September 05, 2013
Ever since a few high-profile stories put CT dose under the media microscope in 2009, dose scrutiny has spilled over into other modalities — namely molecular imaging. Both governmental agencies like the Food and Drug Administration and the public have consequently expressed more interest in the topic.“In Boston Children’s Hospital, I see parents asking more questions about radiation, its risks, and what it means for their child,” Dr. Frederic Fahey, past president-elect of 2012 at the Society of Nuclear Medicine and Molecular Imaging (SNMMI), told DOTmed News. Indeed, concern around radiation dose is commonly cited as one of the barriers to growth in the molecular imaging market.Recognizing that dose awareness in molecular imaging is in its relative infancy, Fahey and colleague Dr. Adam Alessio, associate professor at the Imaging Research Laboratory at the University of Washington and Fahey’s co-chair for the SNMMI Dose Optimization Working Group, endeavored to organize initiatives during Fahey’s presidency that would help move dose awareness forward in the field.Ultimately, the organization’s goal is to help provide practitioners with as much information on dose optimization as it can — a goal that’s easier said than done, since there are some logical hurdles to overcome around collecting that information.For good measureFor example, SNMMI recently worked with the Intersocietal Accreditation Commission (IAC) to help do something that had been only done on a smaller scale before: collect data to see how much levels of radiation dose varied from center to center for the same scan — more specifically, PET and bone scans.The society gathered and analyzed data submitted to the IAC from sites seeking accreditation — a total of 225 sites that performed MDP bone scans and 95 sites that performed FDG PET scans.

Though on average the median levels of radiation dose fell squarely in line with the levels recommended by the society, there was significant individual variation. On the bone scan side, one patient received 19 millicuries of radiation for another patient’s 36. And the radiation levels for PET scans ranged from 3 to 23 millicuries, though the suggested range is 10-20.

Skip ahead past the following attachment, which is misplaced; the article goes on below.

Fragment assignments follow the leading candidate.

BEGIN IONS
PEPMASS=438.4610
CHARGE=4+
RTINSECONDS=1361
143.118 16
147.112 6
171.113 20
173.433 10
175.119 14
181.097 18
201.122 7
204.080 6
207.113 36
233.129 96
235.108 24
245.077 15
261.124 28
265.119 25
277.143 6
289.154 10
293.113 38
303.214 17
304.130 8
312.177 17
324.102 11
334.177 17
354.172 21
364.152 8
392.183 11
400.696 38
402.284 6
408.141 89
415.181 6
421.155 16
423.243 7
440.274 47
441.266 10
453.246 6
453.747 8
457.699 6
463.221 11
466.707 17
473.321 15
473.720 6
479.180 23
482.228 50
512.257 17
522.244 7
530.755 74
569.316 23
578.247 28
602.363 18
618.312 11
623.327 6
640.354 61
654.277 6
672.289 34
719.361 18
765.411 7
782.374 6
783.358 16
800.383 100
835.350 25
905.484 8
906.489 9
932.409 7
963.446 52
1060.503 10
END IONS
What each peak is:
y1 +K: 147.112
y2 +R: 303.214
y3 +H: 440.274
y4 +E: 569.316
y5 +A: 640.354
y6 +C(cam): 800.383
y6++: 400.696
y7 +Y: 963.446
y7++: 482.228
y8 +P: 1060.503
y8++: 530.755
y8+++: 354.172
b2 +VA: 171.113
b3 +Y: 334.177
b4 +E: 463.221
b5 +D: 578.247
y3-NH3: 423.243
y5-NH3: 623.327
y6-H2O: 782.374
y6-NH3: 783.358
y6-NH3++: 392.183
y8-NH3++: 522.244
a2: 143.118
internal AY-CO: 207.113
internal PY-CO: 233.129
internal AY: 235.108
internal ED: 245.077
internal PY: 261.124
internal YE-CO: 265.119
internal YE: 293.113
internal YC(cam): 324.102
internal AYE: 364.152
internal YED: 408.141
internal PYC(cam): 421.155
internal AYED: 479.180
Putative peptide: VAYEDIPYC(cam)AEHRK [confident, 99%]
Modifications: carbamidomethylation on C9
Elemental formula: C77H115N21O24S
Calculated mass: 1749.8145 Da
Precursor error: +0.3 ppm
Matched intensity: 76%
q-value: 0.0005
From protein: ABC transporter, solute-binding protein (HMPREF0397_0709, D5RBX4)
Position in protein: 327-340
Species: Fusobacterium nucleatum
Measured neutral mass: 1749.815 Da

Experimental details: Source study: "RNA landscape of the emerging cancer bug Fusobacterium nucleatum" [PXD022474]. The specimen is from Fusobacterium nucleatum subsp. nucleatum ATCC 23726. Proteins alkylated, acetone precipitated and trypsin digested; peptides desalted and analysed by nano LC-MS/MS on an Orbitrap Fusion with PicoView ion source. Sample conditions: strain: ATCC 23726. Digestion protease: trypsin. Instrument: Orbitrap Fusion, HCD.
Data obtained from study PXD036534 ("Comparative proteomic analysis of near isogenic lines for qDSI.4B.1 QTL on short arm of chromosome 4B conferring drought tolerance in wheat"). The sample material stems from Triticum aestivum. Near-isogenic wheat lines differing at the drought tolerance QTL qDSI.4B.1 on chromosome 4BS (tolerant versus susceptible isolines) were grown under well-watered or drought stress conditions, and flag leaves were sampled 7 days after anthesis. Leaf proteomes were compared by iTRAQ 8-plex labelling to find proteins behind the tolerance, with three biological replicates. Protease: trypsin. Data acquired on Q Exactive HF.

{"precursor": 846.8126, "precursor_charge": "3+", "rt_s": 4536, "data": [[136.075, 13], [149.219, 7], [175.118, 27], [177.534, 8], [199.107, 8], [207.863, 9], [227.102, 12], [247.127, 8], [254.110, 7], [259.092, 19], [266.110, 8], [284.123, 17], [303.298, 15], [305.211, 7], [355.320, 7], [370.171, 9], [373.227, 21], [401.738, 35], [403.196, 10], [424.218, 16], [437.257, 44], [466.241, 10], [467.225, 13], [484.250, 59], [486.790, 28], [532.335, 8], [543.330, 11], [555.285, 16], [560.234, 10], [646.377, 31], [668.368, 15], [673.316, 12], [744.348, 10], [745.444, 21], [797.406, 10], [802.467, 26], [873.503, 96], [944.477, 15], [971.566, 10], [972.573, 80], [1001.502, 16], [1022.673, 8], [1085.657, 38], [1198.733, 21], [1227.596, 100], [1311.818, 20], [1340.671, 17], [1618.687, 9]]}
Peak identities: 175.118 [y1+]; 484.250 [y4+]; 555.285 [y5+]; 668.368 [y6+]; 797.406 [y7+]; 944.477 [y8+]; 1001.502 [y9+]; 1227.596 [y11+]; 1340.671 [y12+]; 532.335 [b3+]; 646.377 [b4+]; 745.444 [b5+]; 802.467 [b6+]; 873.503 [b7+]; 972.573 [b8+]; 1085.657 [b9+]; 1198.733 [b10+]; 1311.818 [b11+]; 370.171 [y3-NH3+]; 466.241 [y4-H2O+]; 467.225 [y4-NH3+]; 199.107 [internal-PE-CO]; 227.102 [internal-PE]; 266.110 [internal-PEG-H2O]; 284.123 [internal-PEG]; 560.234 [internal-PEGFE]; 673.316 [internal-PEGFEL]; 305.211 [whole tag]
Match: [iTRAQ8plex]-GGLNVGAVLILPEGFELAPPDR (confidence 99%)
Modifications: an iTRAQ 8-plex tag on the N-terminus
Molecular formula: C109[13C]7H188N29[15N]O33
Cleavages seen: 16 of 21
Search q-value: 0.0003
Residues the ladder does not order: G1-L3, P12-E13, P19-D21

Fahey cautions that the data might be biased, since centers that seek accreditation might be more scrupulous in their dose administration than centers that don’t, but the study is still the largest review of its sort.

Manual labor

On the manufacturing end, CT dose reduction efforts have been met with measurably significant success, as there’s been a big market to satisfy increased demand for lower dose technologies. But whether this momentum will translate over to molecular imaging is questionable.


“It’ll be more of a challenge on the nuclear medicine side because we’ve been trying to administer the minimum dose all along. I don’t think we’ll see factor of 10 dose reduction — more like factor of two,” said Fahey.

Furthermore, data is really the key to understanding how to use dose correctly, but collecting it is a particular challenge for the molecular imaging industry.

Unlike CT, where dose levels are automatically recorded in the scanner in the DICOM header and sent to the ACR National Radiology Data Registry, the biomarkers, or the radioactive component of molecular scanners, are injected by technologists into patients.

This means that the dose data is recorded manually by the technologist into an online log, or sometimes even on paper or in a book, meaning that there’s much more difficulty sending that data over to the proper channels to be analyzed.

“In the ACR dose registry, nobody’s having to type or write anything,” said Fahey. “It’s easier to fix things when you know exactly what you’re doing.”

Global bridges

Finally, the society has developed a global initiative involving 12 other nuclear medicine societies around the world, including national organizations from Japan, Korea, China, Australia, South Africa, and Canada.

Its first project was pediatric dose optimization, which builds on the Image Gently campaign to raise awareness on dose optimization across different countries.

Due to its recent radiation scare in 2011, Japan, which has one of the largest imaging markets in the world, has seen a surge of focus on dose reduction, spurring practitioners in the country to proactively seek out and develop guidelines to keep dose at a reasonable level.

The SNNMI is also interested in working closely with societies in Europe to develop better dose guidelines and protocols.

“They came out with their pediatric dose statement in 2007 and we came out with ours in 2011. By 2014 they will be pretty much the same, which is a good thing,” said Fahey.


No comments

Be the first one to leave a comment.

Post a Comment